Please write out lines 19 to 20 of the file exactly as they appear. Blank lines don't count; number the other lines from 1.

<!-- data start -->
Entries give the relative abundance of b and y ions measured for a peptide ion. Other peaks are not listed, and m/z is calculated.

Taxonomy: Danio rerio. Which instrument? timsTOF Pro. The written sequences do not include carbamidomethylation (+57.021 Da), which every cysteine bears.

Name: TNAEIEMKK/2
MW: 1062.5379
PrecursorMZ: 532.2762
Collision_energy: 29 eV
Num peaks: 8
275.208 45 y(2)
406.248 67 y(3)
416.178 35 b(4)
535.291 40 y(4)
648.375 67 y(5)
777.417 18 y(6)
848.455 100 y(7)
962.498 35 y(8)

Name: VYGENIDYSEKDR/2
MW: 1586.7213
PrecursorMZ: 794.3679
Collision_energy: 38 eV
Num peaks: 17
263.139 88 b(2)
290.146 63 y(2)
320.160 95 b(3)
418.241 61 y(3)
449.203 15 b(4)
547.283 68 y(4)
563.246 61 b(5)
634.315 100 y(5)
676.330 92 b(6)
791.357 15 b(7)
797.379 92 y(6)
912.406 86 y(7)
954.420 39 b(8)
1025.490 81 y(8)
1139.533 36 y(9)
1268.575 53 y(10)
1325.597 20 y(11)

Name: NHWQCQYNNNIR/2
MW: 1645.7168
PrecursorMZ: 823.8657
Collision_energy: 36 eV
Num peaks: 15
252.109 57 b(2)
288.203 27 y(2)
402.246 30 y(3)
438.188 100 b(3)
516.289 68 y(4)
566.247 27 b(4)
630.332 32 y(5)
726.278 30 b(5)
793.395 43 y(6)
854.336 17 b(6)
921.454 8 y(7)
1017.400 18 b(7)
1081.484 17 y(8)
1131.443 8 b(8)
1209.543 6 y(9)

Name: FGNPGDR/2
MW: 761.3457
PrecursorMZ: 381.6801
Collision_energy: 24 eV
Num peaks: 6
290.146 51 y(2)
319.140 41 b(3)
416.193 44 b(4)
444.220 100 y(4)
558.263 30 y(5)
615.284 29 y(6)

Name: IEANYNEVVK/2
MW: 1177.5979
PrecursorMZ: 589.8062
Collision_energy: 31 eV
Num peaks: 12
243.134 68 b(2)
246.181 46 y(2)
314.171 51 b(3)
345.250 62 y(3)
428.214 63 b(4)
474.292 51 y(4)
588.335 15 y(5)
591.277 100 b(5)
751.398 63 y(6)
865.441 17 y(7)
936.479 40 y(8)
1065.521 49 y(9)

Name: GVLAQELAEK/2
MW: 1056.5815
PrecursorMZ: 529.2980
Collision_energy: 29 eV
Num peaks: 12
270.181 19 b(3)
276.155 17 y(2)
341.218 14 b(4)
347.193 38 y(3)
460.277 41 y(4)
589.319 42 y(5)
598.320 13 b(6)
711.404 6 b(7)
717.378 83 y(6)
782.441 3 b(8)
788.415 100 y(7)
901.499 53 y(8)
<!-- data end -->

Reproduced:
Collision_energy: 38 eV
Num peaks: 17